Book Review: The hidden treasures of Jordanian literature
Book Review: The hidden treasures of Jordanian literature
The book opens with a short note from author Samir Al-Sharif, also featured in the collection. He takes the reader through a quick overview of Jordan’s literary journey, from the beginning of the 20th century to the end. He starts with the work of Khalil Baida, Mohammad Subhi Abu Ghanimeh and Mahmoud Seife Ad-Din AlIrani, writers who dominated the 1930s. Nestled in the heart of the Middle East, Jordan’s location has much to do with its ever-changing narrative, as pointed out by Al-Sharif. By the early 1950s, there is a “significant transformation,” which comes in the form of social and political change, and the influx of Palestinians after the 1948 Arab-Israeli War. This “changed the way Jordanians conceive space, culture and identity,” as it changed much of the consciousness of the Arab world.
With the change, Jordanian authors thrived, and they did so through the 1967 war with Israel, the Lebanese civil war, Iran-Iraq war and the Gulf war. By the end of the century, women emerged onto the scene and took literature in a different, monumental direction.
Although Jordan has a long literary history, it is underrepresented in the literary world, according to editor Mahmood. As a translator and journalist, she was surprised to find so few Jordanian stories available in English today. To Mahmood, “literature in translation is one of the purest channels of intercultural communication, a thing of incredible importance to any age.” And so she, along with American poet and editor, Alexander Haddad, chose specific Jordanian short stories to feature in their anthology, representing contemporary works to translate in order to share the ever-growing narrative of Jordan.
The book begins with a short story by Samir Al-Sharif called “To Make a Living.” He writes of a man looking for work whose responsibilities weigh down on him heavily. He struggles with himself and the world around him as he is paid meager wages as a construction worker. The need for money is ever-present, as his mind shifts from thought to thought, thinking of his family, his wife who needs a new dress and his children, “who regard the lamb in your neighbor’s kitchen with heartbroken longing.”
From here, the book moves on to Basma El-Nsour and her story, “The Brass Kohl Pot.” She writes of a woman, a 40-something-year-old spinster, who is full of zeal for life. The character is shy but very conscious of herself and how she is perceived as she travels to Aqaba on a bus.
She says of herself, “I am a very pleasant spinster, certainly a burden to no one but myself,” with a career and an array of positive qualities. She has been to Aqaba once before, where she found a charming brass kohl pot and where she encountered a man who told her “your eyes are amazingly beautiful.” She now travels back to find the pot, and maybe more.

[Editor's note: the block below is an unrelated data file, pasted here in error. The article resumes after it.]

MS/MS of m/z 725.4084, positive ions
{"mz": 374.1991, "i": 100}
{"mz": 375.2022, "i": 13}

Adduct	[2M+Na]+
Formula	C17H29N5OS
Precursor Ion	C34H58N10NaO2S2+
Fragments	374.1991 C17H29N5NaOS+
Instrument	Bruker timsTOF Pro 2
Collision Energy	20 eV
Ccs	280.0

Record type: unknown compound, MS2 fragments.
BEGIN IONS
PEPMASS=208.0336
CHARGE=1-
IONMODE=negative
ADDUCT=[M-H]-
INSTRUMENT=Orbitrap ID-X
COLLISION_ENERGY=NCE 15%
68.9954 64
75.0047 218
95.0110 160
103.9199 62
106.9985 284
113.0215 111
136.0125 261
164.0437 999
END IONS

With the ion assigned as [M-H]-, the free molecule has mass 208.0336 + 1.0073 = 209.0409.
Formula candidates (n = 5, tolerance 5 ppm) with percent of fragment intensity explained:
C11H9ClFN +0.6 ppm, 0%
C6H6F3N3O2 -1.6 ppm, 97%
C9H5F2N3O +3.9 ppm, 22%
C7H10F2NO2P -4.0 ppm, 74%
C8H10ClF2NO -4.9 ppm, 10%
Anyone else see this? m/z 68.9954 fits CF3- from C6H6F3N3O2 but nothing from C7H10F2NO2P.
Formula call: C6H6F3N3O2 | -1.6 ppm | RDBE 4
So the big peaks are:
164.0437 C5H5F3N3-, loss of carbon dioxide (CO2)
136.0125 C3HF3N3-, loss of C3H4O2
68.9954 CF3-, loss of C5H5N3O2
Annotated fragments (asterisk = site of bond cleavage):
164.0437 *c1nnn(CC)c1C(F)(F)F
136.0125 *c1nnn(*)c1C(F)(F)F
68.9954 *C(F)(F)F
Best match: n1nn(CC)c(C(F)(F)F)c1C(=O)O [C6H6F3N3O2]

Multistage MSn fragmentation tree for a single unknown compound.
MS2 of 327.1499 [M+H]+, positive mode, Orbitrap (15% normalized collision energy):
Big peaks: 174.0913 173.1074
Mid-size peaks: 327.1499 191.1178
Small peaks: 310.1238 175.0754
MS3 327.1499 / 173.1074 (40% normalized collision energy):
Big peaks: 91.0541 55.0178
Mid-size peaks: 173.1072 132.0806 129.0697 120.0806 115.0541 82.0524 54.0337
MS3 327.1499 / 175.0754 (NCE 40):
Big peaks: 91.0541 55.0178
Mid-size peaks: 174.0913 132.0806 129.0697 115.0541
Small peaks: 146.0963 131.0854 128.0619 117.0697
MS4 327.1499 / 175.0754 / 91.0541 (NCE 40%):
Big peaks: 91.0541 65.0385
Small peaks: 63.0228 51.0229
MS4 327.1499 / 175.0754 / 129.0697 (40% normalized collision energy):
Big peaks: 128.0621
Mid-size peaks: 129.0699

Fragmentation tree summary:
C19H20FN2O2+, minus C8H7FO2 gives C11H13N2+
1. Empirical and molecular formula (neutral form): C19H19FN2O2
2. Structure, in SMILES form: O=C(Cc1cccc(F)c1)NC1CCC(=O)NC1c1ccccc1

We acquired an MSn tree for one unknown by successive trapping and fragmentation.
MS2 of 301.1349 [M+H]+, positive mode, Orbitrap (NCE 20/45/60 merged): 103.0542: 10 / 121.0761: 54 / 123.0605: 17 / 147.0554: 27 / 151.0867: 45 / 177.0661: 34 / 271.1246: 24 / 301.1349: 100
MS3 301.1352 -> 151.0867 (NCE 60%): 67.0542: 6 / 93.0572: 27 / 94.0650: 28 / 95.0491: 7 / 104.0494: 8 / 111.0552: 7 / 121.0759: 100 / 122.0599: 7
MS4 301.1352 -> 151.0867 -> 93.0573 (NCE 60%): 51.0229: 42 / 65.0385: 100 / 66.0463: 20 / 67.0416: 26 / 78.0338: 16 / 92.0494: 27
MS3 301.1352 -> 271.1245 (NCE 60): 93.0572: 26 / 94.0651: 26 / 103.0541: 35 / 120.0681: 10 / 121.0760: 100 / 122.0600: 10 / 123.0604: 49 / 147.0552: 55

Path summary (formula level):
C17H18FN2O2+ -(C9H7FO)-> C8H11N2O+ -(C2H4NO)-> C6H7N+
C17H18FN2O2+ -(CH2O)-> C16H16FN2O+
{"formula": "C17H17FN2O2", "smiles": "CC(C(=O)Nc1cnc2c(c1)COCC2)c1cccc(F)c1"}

The wonderful stories of Jordanian authors in this anthology present themselves through the text, lexicon and introverted thoughts that add just another dimension to life. Such as the work of Ahmad Abu Hleiwa who writes “The Old Man and the Snow.” He describes the serene imagery of the stretches of landscape across Jordan, with mountain villages standing resilient against winter with only escaping chimney smoke as signs of life. He writes of the season as “clouds devour the warmth of the sun, the cold immobilizes everything; the land, like a corpse, is shrouded in snow.” An old man has lost his wife and his children have left him. As he visits his wife’s grave, he’s not sure he wants to continue to live without her, as the “old cypress trees, bent like beggars beneath sacks of snow, groaned, swaying precariously.” In his frozen world, the man rethinks his life, deciding whether he wants to live alone or be with his wife again.
Through the pen of Magdalene Abu El-Rub, the reader is introduced to a mistreated woman, with no future of relief, who longs to escape her family. And through Manal Hamdi, we meet a woman whose secret desires are more vivid than her reality. Through Musa Abu Rayash, the reader is made to rethink life, to reevaluate the things they hold valuable as his character, with a low-wage job, stops to help a crying child, and how the one act can change his entire outlook.
Khalid Yousef Abu Tamaa is behind “Eyes Confused,” in which a man and a woman speak opinionatedly of life, writing, happiness, wealth and philosophy, both on either sides of a line. Attempting to get to the heart of the written word, the woman asks, “What’s the point of draining your soul into a pen and your mind into an inkwell, if nobody cares for what you have to say?” To which the man replies, “My pen is the true governor of that province of life and it writes whatever it wishes…”
The anthology ends with a story by Julnar Zain called “Big Fang” in a thrilling story of a not-so-damsel-in -distress, and a disguised fanged monster.
The stories in this anthology run the spectrum of storylines, from reality to fantasy, between men and women, the focused and the wayward, embracing and entangling themselves in life, from the heart of the Middle East. It is an important addition to English language narratives, adding layers of imaginative truths and multi-faceted stories to global narratives.
As Mahmood said, “literary translation is a tough business: it is often referred to as a form of treason,” but that does not stop her from sharing what is, in her eyes, an important addition to English language narratives that, through translation, can encompass and embrace Jordanian literature.
And in the same context, Samir Al-Sharif reminds us that “the Arabian Nights are not just Scheherazade’s nights: They are everyone’s nights.”
— Manal Shakir is the author of "Magic Within," published by Harper Collins India, and a freelance writer. She lives in Chicago, Illinois.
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